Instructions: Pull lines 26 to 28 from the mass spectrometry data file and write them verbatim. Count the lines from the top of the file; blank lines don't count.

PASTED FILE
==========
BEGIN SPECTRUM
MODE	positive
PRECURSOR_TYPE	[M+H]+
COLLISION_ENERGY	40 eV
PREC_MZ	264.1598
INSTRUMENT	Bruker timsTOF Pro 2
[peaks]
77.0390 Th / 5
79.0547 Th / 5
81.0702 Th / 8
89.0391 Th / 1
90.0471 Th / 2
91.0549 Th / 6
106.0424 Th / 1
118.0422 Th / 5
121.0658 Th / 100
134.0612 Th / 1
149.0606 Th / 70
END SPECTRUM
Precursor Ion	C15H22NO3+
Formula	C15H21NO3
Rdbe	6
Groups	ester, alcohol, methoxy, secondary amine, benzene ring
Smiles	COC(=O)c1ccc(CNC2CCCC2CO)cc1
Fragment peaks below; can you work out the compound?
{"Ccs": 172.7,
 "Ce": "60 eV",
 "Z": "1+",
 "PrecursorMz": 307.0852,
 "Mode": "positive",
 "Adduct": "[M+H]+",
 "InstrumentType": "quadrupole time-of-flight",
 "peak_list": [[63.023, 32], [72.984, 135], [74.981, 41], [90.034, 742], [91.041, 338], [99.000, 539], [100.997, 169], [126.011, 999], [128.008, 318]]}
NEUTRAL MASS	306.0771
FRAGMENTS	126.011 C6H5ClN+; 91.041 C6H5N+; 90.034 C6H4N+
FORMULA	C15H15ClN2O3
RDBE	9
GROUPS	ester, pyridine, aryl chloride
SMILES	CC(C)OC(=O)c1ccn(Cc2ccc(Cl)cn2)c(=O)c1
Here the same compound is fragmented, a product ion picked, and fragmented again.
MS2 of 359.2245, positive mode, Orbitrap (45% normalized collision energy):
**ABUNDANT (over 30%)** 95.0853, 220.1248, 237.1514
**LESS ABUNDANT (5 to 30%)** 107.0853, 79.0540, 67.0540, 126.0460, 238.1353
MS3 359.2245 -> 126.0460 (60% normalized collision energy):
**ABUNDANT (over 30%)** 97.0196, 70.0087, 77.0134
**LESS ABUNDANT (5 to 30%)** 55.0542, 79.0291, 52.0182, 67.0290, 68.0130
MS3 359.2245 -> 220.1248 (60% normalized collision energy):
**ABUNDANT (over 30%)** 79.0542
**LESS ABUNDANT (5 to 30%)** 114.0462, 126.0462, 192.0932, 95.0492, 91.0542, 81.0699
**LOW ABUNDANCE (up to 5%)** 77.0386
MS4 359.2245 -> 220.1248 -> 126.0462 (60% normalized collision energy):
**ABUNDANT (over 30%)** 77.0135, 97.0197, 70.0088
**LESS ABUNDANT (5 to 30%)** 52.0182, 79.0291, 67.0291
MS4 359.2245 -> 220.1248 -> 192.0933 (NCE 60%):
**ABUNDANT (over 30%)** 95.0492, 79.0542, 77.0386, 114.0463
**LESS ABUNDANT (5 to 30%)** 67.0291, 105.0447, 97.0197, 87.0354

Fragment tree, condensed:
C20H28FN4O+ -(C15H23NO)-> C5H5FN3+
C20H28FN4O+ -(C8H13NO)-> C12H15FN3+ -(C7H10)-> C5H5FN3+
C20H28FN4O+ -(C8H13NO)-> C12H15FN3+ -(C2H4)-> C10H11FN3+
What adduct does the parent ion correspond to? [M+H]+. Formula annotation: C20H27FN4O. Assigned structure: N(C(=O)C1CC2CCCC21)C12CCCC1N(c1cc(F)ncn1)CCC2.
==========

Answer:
{"Ccs": 172.7,
 "Ce": "60 eV",
 "Z": "1+",